by: John D. Oravecz and Thomas Olson Updated:
PITTSBURGH - U.S. Steel Corp., whose earnings and stock price have been in a slump, said on Friday that longtime chief executive John P. Surma will relinquish day-to-day control of the nation's second-biggest steelmaker next month as he prepares to head into retirement.
Surma, 58, will become executive chairman until he retires, which will be by the end of the year. He will be succeeded as CEO by Mario Longhi, the company's president. Longhi, 59, was tapped in April to lead "Project Carnegie," the steelmaker's initiative to improve and maximize results, and is viewed by analysts as having the background to help reverse the company's slide.
The change in leadership is going deeper than just the CEO. The company announced a replacement for its chief financial officer, who previously disclosed plans to retire, and said its longtime general counsel was leaving.
"Mario is an experienced CEO, and we have benefitted from his strong leadership as we position our company for the future," Surma said in a statement. Surma did not say when he will retire.
U.S. Steel has lost money each year since 2008, and its share price has declined 21 percent this year. The stock hit a peak of $191.96 on June 25, 2008. It closed at $18.82 on Friday, down 7 cents, before the leadership transition was announced.
Surma's departure was "long, long overdue," said Charles Bradford, a veteran industry analyst at Bradford Research Inc. in New York. "There aren't too many company CEOs who survive when their stock is down more than 90 percent from its peak."
The leadership transition is probably the first of big changes to come. Longhi told financial analysts on July 30, when the company reported a second-quarter loss of $78 million, that the initiative he was leading is "much more than a cost-cutting exercise." He said "everything is on the table," including selling assets and closing operations.
The company blamed the second-quarter loss on a labor dispute in Canada, slower economic growth and increased repair and maintenance costs. It has reported a profit in only five of the past 18 quarters.
U.S. Steel adds Longhi's name to those of Carnegie, Frick and Schwab in leading the historically significant company. When founded in 1901, it was the world's largest corporation.
"In the tradition of the U.S. Steel CEOs who have preceded me in the last 112 years, I am pleased to turn the leadership of our company over to Mario, who has earned the respect and trust of our board and our employees, our customers and our investors, and is ready for this important challenge," Surma said.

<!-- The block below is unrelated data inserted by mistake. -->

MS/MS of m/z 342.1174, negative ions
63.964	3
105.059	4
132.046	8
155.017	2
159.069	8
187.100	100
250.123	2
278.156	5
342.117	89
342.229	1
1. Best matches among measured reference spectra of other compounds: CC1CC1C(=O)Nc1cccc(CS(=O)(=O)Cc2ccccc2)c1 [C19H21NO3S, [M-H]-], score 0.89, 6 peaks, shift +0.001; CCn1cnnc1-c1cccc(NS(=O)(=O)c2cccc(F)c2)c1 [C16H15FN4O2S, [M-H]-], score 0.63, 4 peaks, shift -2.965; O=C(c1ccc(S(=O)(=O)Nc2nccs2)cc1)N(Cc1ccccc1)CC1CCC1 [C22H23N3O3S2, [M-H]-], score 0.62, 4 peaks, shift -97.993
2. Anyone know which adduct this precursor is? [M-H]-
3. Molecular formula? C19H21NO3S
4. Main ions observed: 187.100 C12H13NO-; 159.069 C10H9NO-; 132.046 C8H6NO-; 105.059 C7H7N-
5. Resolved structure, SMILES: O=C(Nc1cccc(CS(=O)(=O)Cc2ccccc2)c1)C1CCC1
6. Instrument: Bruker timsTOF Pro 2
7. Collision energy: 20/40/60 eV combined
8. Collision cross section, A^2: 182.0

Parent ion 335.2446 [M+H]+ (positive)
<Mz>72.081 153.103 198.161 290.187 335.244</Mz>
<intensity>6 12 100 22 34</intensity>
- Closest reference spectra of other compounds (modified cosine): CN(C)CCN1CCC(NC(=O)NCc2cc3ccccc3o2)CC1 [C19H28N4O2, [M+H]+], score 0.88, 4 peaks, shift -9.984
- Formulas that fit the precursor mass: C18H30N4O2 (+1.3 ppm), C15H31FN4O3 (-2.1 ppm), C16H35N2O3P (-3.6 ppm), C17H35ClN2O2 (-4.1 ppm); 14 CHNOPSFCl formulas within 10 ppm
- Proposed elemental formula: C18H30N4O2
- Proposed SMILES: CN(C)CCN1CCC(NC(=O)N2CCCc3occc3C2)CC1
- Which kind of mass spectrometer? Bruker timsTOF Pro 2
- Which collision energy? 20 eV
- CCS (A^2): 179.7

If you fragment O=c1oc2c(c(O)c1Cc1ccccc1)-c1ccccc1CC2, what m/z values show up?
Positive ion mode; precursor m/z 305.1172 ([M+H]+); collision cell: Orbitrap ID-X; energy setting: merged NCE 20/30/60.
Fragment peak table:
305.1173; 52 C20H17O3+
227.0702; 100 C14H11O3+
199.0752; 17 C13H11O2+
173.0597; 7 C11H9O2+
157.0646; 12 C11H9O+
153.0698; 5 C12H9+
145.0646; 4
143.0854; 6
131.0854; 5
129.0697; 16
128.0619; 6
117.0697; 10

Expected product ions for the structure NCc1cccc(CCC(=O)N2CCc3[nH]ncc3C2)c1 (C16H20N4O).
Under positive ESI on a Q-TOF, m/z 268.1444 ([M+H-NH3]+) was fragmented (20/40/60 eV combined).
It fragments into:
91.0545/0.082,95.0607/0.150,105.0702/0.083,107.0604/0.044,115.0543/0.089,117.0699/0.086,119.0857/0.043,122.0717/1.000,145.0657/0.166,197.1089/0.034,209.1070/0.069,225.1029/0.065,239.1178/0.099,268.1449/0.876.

Longhi, a former executive with Alcoa Inc., joined the steelmaker 13 months ago as chief operating officer and executive vice president, a move some experts said positioned him to become CEO. The company added president to his title on June 1.
Longhi was CEO from 2006 to 2011 at Gerdau Ameristeel Corp., an operator of mini-mills known for efficiency. He spent 23 years with Alcoa, working in his native Brazil, the United States and Switzerland.
U.S. Steel has "made major errors" under Surma, Bradford said. For example, the company sunk about $400 million in improvements to a steel mill it acquired in Serbia, only to sell it for $1 to the government there last year.
"Why is U.S. Steel losing money when they have a tremendous cost advantage over other steel companies in that they have their own iron ore?" Bradford said.
Bradford was bullish about Longhi, because he has a much deeper metals industry background than Surma's Marathon Oil and accounting background.
"Longhi has the management skills," Bradford said. "What he needs is someone to give him an honest review of the company, operation by operation."
Seth Schofield, who serves as presiding director of the company's board, said: "Our board extends its appreciation to John Surma for his many contributions to our company during his decade as CEO, which included some of the most challenging years in U.S. Steel's long history. We are equally excited about the company's prospects under the leadership of Mario Longhi, who is uniquely qualified to lead U.S. Steel into the future."
The company announced that David B. Burritt will succeed Gretchen R. Haggerty as chief financial officer and an executive vice president. Haggerty had announced she will retire on Aug. 31. Burritt served as chief financial officer for Caterpillar Inc. from 2004 to 2010, and will report to Longhi effective Sept. 1.
U.S. Steel said James D. Garraux, general counsel and a senior vice president, plans to retire by the end of the year after 34 years with the company.
This article was written by Channel 11's news exchange partners at TribLIVE.